Consider how readers find books at Amazon. People often shop for specific titles that are recommended to them by friends and family. In those cases, the title or author name is usually known and won’t be difficult for the shopper to find. Sometimes people browse titles and read descriptions, often clicking on Amazon up-sell icons as in the “customers who bought this item also bought” variety. And then some people discover books entirely on their own using search terms. It’s with these cases where authors can have the most influence to help buyers discover their books. Authors accomplish this by employing keywords, individual words or short phrases that can be part of your title, subtitle, categories, KDP dashboard selections and more.

If you feel any dread when it comes to keywords (or metadata), you’re not alone. Many authors have a limited understanding of these digital entities and struggle to add elements to their books to assist with Amazon’s search engine. Fortunately there’s good news for those who recoil when it comes to keyword research; this can be fun. Think of it as a game where you play around and experiment with Amazon’s search engine. (Great video tutorial course with coupon code: KEYWORD7.)

Remember that most of this boils down to one smart question: are readers able to find your book without knowing the exact title or author name? The answer may be a resounding no at first, but these things can be improved upon.

Step 1: Get familiar with Amazon’s search engine.

Select the book department since most people who buy books shop there. Your starting point should look like this:

Amazon search engine

As you probably know, the search engine is the orange highlighted box above where you can type.

Step 2: Recognize the Selling Prompts that appear.

As you type letters into the box, Amazon immediately offers time-saving prompts of what it thinks you might be searching for. (This is my belief of course; the formula for Amazon’s search engine is a secret. I’m speculating the obvious, that these prompts are related to what previous customers have searched for and bought.) For example, start typing the letters T-H and watch the green box of prompts become active below:

Amazon search engine 2

Amazon thinks you might be shopping for bestsellers like The Fault in Our Stars, or The Goldfinch or perhaps A Game of Thrones. Take it two letters further with T-H-E-R for the change in results below:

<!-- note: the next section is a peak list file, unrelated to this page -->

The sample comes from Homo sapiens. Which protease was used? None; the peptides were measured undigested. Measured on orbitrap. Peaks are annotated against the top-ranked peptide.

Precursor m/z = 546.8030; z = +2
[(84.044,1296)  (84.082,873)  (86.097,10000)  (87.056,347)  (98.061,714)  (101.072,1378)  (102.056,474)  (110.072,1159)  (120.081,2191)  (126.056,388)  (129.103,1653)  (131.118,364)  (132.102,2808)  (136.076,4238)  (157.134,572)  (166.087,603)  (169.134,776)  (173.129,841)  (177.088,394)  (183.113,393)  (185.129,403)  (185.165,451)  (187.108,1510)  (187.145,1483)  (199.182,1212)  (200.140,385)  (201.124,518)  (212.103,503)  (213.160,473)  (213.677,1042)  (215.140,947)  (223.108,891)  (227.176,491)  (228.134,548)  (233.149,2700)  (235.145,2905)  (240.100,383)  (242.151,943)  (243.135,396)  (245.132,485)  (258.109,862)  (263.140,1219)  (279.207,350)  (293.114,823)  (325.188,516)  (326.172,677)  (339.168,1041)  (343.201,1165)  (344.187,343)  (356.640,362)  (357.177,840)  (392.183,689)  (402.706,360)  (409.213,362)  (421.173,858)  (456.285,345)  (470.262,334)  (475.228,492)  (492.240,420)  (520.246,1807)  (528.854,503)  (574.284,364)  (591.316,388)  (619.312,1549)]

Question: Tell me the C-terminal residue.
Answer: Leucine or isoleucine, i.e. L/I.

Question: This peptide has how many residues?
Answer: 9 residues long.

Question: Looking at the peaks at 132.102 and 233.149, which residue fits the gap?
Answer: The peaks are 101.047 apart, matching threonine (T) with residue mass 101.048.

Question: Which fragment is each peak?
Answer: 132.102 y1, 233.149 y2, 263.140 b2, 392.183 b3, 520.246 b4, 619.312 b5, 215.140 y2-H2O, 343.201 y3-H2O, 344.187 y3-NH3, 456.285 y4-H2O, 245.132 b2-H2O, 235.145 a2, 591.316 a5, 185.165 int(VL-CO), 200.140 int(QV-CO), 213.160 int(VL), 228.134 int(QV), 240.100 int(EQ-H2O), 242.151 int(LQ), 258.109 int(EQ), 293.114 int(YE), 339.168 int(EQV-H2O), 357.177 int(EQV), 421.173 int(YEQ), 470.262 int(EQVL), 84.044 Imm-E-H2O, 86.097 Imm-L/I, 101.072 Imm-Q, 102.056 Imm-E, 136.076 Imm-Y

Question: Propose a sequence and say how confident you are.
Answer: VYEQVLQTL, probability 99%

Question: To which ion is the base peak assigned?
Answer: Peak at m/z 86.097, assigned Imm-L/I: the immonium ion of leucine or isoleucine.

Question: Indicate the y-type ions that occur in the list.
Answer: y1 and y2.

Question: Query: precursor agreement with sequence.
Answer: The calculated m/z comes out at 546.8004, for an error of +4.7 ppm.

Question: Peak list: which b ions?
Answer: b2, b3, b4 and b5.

Amazon search engine 3

Now Amazon prompts you with people, book titles and subjects. It thinks you might be searching for Theresa Caputo (star of Long Island Medium television show), books on therapy or popular titles like Wherever You Go, There You Are. (These prompts change over time, so your results may be different. Amazon likes to sell and recommend what’s hot now.)

Consider how these selling prompts may influence people as they type. Because the prompts are time-savers, people actually looking for those items will often scroll down and click on them. But how many of these prompts influence buyers who were searching for something else? Once the prompt appears a buyer may think, “Hmm, I’d love to know more about Theresa Caputo.” It probably happens frequently with Mrs. Caputo benefitting because she’s already a celebrity and her name begins with the same letters as many titles and subjects: T-H-E-R.

Step 3: Your Turn to Experiment

Now that we’ve chatted about Amazon’s search bar and selling prompts, how might this feature help you sell books? Begin by playing around with multiple search terms related to your book, analyzing the prompts along with their results when clicked. Then you can make incremental changes to your keywords and metadata that will help your book match up with those terms over time. Even though prompts may change in the months ahead, there are still good strategies that come from this.

Let’s discuss some examples. Like any book, yours has a title, possibly a subtitle, categories, keywords and interior text that help both readers and Amazon’s search engine determine the content. (I didn’t mention the description because my experiments have shown Amazon’s search engine does not currently index the words of the description, although Google’s does).

For instance, let’s say you wrote a novel called The Day I Met Dad about a man traveling into the past in attempt to get to know his father, who had died just before his son’s birth. The novel has elements of science-fiction, family relationships and humor. Those genre-related terms may enter your keyword list, but one subject of major importance is time travel. You may consider all sorts of keywords like time machine, time travel, time traveler, time traveling or even versions with the British spelling: travelling. My advice is to begin by typing the word “time” into the search bar. You may also need to start typing the next word to see results relevant to your novel. Here are prompts that arise with T-I-M-E–T:

Amazon search engine 6